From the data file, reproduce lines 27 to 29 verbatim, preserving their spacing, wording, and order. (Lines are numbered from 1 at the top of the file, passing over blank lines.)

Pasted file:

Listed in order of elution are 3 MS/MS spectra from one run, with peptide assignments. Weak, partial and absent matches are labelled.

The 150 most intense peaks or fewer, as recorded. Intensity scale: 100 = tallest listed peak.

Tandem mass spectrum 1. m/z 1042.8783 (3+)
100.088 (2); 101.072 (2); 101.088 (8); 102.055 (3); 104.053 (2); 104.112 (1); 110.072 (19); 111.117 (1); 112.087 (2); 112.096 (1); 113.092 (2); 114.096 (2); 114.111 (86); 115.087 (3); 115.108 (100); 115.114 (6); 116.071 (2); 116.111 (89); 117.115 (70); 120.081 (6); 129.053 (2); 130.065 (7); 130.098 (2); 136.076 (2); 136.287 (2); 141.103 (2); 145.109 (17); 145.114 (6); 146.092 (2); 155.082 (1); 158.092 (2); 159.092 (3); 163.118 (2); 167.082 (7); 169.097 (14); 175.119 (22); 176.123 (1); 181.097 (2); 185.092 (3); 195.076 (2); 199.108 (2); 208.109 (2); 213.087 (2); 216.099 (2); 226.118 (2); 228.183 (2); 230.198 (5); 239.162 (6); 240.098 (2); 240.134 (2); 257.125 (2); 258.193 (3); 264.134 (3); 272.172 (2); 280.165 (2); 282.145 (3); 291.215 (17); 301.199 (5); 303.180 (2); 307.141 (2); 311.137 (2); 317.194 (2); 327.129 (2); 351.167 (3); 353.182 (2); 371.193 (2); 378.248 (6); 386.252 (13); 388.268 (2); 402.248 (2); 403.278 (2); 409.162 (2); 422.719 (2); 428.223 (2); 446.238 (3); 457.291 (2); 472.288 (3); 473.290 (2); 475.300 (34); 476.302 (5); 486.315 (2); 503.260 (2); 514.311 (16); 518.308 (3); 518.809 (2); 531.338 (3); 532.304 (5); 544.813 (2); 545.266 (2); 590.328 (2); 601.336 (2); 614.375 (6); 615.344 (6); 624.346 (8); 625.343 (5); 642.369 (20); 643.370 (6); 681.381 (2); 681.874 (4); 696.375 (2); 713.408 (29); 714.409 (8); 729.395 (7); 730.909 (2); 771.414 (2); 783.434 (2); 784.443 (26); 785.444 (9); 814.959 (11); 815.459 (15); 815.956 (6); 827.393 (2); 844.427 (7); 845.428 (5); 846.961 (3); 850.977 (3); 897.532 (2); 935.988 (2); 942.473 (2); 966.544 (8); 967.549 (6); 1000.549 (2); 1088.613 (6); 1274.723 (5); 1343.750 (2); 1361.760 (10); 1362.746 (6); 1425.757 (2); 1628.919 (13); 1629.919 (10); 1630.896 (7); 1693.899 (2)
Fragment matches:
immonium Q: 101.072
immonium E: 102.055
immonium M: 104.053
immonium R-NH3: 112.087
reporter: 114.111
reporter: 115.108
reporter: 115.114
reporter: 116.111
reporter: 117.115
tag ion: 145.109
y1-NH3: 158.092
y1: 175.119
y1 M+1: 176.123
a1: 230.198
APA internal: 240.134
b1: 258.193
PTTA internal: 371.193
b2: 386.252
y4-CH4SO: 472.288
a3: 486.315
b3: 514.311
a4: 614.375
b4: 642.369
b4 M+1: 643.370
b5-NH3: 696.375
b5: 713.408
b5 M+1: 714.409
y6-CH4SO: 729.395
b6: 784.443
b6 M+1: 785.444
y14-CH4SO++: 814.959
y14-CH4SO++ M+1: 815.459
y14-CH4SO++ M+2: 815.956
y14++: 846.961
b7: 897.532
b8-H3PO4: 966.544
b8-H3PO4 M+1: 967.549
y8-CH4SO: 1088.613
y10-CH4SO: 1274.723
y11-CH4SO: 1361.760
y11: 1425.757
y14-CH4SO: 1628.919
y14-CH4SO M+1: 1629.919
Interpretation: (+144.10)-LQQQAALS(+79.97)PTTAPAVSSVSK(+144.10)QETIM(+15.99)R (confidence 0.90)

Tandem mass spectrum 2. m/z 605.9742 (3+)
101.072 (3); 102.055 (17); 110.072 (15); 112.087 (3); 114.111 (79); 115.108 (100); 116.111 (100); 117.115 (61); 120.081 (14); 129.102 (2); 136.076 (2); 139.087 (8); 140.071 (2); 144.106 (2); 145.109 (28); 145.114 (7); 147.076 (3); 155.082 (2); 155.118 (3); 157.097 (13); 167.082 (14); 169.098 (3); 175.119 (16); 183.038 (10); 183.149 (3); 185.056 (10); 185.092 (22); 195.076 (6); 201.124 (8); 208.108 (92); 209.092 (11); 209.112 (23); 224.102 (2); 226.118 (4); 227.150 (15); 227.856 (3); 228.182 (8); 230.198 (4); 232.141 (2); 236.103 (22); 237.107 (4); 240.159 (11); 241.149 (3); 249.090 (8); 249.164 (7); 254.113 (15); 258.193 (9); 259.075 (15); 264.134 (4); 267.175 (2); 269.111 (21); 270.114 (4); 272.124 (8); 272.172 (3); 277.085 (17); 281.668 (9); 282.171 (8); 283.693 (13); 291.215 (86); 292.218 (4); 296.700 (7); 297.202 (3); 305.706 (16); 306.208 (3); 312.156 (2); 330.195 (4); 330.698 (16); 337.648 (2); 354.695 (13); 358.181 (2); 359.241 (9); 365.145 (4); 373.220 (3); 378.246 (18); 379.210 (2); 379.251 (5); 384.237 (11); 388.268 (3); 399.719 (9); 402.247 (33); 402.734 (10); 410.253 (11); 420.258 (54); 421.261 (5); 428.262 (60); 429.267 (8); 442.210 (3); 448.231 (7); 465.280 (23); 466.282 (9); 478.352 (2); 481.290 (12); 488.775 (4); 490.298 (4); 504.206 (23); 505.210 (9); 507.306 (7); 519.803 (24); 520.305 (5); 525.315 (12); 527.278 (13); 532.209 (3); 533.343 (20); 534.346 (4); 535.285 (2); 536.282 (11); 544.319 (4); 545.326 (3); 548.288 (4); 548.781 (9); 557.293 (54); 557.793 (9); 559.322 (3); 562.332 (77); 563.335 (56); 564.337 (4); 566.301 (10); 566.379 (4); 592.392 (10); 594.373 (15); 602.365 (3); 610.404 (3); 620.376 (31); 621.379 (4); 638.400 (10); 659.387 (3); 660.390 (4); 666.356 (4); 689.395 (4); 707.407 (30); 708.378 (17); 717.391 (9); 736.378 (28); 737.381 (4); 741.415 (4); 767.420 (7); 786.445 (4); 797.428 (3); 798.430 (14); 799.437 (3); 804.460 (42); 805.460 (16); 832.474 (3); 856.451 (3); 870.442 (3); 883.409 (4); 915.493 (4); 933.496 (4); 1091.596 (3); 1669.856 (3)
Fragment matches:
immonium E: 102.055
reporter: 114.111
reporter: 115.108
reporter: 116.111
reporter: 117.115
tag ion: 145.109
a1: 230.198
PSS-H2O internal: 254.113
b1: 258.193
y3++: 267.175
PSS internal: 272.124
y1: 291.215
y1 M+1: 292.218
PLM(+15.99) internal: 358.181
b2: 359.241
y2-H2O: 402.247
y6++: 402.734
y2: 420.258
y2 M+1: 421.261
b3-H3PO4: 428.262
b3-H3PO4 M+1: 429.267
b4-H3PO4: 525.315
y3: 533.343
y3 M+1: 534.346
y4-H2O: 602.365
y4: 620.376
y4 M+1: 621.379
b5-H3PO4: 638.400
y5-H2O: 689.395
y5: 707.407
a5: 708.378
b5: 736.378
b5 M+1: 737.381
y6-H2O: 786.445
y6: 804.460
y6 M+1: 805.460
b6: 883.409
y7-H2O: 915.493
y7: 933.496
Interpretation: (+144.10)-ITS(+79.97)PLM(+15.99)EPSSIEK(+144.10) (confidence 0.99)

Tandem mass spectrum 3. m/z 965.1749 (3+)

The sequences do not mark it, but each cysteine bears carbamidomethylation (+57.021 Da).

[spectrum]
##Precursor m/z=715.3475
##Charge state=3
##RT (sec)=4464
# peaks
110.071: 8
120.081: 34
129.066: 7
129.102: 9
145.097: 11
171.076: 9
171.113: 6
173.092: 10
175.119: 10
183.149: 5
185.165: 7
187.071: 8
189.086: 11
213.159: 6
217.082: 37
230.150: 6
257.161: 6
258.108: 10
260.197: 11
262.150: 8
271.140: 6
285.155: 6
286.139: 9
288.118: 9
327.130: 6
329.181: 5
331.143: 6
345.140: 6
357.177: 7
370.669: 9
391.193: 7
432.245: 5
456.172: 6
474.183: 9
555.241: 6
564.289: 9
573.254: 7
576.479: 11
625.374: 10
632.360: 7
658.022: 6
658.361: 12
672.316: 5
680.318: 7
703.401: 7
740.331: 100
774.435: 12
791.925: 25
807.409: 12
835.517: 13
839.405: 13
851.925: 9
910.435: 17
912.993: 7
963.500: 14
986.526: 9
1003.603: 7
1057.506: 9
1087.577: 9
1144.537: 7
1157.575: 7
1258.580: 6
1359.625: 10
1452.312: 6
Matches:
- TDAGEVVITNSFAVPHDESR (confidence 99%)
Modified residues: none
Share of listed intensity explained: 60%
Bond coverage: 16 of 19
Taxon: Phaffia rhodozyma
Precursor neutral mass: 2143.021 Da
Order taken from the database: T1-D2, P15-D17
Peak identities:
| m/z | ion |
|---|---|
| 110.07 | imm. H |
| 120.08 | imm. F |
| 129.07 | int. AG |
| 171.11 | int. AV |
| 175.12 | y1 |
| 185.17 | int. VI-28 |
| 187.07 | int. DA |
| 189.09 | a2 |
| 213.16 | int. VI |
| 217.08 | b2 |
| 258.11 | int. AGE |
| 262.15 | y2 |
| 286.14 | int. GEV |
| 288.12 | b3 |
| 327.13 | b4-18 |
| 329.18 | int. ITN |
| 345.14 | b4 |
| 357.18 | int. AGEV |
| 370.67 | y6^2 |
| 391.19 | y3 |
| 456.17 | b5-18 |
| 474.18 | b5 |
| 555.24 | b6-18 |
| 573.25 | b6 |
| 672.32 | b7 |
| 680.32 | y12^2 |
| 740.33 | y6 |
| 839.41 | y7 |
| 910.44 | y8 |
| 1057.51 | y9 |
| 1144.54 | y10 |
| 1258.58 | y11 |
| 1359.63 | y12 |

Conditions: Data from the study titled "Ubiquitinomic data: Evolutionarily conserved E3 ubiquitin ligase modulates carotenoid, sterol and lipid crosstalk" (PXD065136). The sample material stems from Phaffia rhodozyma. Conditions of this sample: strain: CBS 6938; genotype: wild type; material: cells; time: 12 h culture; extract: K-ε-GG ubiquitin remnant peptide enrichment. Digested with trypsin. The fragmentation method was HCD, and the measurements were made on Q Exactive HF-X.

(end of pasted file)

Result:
a4: 614.375
b4: 642.369
b4 M+1: 643.370